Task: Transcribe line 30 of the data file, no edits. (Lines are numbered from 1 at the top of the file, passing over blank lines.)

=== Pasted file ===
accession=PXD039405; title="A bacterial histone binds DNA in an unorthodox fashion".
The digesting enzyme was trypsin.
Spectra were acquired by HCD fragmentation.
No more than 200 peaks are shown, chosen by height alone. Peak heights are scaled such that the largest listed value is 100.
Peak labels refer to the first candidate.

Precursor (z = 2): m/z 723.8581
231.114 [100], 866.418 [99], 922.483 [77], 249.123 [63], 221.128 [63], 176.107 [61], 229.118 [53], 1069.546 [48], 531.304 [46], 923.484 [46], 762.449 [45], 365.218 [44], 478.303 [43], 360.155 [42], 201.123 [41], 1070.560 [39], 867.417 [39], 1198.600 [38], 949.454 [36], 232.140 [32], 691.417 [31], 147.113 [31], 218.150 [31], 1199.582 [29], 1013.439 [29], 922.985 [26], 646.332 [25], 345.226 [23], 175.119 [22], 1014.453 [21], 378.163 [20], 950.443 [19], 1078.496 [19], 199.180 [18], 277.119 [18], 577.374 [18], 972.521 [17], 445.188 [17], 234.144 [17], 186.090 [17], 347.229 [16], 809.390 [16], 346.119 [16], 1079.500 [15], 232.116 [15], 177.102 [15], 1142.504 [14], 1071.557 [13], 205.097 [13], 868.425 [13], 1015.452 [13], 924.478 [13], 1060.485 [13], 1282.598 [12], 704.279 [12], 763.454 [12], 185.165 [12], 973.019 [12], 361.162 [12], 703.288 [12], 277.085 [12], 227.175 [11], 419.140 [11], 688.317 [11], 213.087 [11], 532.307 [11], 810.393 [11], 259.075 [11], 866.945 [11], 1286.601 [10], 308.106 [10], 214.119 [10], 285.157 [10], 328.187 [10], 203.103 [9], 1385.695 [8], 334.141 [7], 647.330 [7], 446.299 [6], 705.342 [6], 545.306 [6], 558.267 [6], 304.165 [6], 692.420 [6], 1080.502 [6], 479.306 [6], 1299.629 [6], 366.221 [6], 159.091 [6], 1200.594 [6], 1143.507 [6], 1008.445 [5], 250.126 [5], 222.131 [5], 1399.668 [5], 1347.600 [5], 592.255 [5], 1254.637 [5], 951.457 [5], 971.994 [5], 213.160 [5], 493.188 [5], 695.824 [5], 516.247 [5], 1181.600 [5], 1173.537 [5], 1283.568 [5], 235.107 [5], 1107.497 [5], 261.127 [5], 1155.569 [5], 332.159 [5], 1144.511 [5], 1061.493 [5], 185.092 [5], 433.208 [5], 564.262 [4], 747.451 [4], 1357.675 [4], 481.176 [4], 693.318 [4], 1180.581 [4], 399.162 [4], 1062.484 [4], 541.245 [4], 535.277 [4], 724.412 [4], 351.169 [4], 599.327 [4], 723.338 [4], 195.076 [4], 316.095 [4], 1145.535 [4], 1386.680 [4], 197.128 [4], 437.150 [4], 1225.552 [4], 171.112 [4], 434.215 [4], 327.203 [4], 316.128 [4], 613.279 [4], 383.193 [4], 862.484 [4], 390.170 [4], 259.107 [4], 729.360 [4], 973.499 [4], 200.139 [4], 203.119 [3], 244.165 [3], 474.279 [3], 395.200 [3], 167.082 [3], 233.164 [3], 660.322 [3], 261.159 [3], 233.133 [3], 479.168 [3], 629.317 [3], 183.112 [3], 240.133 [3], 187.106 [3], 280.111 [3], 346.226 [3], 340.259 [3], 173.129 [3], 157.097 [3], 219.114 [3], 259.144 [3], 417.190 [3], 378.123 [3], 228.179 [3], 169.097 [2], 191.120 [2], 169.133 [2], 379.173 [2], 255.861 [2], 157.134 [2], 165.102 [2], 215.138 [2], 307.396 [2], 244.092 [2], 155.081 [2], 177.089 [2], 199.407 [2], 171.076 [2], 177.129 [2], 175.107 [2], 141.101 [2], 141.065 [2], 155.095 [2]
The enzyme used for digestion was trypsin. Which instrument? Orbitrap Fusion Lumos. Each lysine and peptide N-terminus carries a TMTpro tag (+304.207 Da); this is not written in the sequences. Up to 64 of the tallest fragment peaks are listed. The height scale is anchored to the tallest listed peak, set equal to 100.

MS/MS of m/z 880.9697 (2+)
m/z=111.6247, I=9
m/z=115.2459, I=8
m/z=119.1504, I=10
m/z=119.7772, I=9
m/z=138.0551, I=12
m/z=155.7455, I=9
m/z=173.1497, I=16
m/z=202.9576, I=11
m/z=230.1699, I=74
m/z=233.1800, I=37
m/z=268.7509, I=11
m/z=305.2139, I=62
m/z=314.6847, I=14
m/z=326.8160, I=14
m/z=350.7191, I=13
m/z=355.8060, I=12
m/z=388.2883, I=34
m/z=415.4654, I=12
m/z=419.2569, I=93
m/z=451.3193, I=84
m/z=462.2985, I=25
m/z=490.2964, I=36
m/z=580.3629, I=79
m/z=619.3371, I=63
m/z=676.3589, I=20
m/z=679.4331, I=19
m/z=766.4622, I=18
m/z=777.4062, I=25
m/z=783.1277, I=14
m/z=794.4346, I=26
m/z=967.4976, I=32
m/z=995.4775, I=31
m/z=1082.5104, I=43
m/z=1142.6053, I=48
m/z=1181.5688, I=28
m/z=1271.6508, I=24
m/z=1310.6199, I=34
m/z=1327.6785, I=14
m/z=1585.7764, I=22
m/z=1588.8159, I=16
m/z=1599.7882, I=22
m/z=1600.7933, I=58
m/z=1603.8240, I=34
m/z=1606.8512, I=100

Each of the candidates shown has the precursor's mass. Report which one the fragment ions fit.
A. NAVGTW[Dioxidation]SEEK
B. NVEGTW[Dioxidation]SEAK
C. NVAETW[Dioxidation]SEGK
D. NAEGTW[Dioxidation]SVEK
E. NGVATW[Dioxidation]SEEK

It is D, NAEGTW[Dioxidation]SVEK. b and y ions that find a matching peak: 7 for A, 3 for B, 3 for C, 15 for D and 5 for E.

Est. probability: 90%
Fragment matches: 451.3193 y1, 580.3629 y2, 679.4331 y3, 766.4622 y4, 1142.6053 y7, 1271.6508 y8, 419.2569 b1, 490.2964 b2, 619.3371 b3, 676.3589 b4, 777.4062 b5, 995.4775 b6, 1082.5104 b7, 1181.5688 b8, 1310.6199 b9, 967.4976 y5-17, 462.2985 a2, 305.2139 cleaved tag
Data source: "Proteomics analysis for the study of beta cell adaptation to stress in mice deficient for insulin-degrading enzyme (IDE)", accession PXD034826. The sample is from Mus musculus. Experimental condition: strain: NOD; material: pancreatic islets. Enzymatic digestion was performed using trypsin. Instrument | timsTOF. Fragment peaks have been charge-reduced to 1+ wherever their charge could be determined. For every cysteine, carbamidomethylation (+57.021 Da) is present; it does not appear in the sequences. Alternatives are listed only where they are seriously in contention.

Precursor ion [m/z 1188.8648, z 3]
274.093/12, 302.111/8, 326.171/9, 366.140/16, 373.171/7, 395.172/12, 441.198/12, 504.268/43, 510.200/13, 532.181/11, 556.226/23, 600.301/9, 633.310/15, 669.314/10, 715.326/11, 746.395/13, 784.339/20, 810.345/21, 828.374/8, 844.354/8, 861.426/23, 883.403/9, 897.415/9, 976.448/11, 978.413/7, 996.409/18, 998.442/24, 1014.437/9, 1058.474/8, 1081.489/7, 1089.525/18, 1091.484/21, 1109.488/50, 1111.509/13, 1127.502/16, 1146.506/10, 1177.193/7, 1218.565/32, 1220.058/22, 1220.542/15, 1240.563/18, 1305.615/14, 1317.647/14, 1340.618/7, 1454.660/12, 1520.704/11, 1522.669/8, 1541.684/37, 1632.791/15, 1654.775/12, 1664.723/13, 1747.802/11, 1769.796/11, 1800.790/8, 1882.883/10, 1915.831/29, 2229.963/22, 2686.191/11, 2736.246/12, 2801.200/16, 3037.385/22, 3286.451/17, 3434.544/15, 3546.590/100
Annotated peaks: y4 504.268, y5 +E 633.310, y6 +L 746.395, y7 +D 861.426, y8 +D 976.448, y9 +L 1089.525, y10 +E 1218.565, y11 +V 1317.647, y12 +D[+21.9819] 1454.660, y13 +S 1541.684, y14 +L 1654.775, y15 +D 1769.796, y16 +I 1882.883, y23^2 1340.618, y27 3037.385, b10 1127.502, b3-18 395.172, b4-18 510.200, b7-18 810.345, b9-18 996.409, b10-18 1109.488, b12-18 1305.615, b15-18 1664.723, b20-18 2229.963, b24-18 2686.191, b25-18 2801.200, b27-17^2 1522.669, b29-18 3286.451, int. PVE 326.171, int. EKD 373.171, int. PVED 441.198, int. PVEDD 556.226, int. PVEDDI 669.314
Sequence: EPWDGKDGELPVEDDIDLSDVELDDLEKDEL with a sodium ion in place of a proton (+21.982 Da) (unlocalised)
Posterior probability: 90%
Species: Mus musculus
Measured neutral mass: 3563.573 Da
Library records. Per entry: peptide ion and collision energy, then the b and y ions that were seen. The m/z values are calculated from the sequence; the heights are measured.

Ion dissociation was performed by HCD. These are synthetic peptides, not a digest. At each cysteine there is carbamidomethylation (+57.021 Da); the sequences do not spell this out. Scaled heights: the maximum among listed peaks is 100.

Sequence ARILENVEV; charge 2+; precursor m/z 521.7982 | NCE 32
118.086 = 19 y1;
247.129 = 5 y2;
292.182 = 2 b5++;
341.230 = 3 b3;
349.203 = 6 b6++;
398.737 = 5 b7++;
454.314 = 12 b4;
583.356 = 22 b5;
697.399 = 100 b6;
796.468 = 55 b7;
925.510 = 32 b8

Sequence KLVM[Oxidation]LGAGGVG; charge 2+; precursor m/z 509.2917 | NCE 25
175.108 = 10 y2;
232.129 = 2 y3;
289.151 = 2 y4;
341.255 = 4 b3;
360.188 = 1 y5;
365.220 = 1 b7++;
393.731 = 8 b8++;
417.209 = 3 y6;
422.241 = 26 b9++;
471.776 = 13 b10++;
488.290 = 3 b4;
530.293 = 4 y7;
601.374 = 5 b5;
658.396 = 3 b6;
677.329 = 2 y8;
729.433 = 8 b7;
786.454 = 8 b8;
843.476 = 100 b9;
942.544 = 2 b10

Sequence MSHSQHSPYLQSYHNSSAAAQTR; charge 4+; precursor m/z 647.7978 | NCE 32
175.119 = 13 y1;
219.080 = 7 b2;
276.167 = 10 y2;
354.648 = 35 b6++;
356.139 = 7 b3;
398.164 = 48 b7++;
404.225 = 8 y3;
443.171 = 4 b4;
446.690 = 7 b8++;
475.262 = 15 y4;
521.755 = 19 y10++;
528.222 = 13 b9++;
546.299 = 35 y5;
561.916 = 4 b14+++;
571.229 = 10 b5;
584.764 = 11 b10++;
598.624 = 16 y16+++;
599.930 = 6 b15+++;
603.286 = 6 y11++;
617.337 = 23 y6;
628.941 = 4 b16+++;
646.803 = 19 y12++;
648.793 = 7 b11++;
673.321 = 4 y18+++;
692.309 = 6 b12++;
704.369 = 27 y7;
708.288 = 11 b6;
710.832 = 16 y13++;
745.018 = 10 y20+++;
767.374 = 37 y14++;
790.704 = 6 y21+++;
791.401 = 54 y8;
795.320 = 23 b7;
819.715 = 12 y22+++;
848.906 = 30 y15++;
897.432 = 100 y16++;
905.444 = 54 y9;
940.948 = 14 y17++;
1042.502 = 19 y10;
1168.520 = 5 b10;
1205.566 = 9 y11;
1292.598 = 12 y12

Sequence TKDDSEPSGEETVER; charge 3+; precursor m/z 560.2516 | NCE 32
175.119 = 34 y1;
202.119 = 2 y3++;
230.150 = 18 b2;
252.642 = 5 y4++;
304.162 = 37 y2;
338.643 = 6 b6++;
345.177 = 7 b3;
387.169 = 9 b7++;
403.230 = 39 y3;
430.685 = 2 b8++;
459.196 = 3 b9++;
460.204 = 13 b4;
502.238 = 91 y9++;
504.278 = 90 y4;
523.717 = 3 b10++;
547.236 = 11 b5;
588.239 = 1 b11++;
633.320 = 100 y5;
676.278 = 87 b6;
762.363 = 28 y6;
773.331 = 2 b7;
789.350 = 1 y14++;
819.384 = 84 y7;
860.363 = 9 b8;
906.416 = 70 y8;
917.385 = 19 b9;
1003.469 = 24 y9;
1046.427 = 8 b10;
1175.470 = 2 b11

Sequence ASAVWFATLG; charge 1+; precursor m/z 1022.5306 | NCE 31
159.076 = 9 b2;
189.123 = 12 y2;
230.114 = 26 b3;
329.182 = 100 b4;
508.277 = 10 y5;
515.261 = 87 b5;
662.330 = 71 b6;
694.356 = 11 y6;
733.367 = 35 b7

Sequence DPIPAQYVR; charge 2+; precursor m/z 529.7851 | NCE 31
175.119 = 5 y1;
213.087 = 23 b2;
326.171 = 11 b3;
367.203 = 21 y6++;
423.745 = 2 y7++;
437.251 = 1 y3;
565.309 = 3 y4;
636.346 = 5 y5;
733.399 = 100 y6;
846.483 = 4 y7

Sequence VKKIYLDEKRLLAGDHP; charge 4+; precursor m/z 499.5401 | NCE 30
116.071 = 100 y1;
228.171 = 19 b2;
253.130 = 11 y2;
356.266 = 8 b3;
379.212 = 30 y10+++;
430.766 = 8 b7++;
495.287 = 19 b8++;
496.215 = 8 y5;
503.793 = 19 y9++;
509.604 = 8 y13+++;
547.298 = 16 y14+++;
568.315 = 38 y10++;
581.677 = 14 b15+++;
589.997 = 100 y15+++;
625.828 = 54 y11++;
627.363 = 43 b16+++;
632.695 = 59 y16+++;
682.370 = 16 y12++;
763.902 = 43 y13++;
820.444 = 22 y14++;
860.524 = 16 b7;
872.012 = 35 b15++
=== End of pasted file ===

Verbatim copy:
m/z=462.2985, I=25